Approximately 760 million people do not have access to clean drinking water; a disproportionate amount of those people are located in Sub-Sahara Africa. High chemical and bacterial contaminant levels in drinking water may cause a myriad of health complications. The small community of Isongo, Kenya lacks clean drinking water for its 500 residents. The residents currently retrieve water from an unprotected spring located roughly 20 minutes away. In January 2013, the UMBC Chapter of Engineers Without Borders (EWB-UMBC) travelled to Isongo to assess the current water quality and interview community members that use this water source. Results from the water quality tests reveal high levels of nitrogen and phosphorus. The stream is also contaminated with high levels of indicator organisms and tested positive for fecal and rapid coliforms. Interviews indicated that most children suffer from dysentery and a high prevalence of other waterborne diseases. Residents also expressed an interest in receiving information on topics of sanitation and hygiene. We are currently developing an inexpensive and low-tech method for the removal of these contaminants from the water source. The results of these studies will result in a treatment system that will help to improve the overall health of the Isongo population.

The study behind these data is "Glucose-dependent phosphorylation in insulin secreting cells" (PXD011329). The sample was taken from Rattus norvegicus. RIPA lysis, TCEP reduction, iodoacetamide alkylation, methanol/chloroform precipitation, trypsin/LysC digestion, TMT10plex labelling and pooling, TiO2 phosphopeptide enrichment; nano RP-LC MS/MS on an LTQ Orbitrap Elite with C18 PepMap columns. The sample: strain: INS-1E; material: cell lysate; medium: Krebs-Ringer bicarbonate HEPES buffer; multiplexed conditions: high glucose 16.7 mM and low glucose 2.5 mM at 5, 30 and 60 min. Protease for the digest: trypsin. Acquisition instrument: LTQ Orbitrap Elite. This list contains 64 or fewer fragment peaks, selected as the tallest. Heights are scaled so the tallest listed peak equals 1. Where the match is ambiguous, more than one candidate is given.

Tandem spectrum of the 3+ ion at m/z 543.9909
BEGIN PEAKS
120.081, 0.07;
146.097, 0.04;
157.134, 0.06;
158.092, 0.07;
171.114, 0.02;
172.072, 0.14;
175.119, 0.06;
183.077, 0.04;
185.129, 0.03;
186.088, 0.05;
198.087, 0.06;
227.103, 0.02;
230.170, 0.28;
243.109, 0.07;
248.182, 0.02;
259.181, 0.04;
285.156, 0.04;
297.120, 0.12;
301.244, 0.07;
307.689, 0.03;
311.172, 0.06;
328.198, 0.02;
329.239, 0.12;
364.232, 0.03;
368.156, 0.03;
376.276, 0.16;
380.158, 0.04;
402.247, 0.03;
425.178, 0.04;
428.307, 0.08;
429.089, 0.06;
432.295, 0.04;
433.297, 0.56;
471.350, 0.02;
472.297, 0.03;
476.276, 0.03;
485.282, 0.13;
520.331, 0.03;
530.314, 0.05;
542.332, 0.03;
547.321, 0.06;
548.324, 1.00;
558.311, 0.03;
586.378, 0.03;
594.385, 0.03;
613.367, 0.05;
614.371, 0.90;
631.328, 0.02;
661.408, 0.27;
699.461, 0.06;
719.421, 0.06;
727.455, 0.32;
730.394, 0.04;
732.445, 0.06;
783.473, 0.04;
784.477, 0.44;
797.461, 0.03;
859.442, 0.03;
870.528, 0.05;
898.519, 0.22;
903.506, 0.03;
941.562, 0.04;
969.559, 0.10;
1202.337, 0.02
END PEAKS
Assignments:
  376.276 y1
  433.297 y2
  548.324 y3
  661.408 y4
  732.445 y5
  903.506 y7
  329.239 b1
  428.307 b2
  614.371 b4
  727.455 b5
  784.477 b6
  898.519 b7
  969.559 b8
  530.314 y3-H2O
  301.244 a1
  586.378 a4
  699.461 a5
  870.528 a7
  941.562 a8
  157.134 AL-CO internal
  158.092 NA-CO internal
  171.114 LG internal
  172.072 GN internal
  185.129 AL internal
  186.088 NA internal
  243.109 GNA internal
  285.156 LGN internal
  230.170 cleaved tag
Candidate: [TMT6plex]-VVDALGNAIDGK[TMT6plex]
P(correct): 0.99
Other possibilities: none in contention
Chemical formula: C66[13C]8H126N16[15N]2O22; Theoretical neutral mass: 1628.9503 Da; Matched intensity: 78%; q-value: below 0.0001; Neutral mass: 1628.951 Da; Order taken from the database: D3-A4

Hannah KurlanskyThe Culture in Linguistics:
How Language Colors Childhood Imagination

Hannah Kurlansky

John Stolle-Mcallister, Assistant Professor, Department of Modern Language, Linguistics, and Intercultural Communication

Though communication is often thought to be transparent, language is closely related to culture and inherently conveys societal differences. This research examines the relationship between language and perception, specifically the role in imagination and artistic creation of bilingual children. I wrote the text of a children’s book using simple vocabulary in both English and Spanish, then asked bilingual children to illustrate the sets of texts. The meaning of the text remained the same, yet the different languages evoked different illustrations from the students. Though many factors may have contributed to the differences, I am exploring language as a principal influence. An analysis of the pictorial differences and similarities demonstrates the possible influence of language on interpretation and artistic output.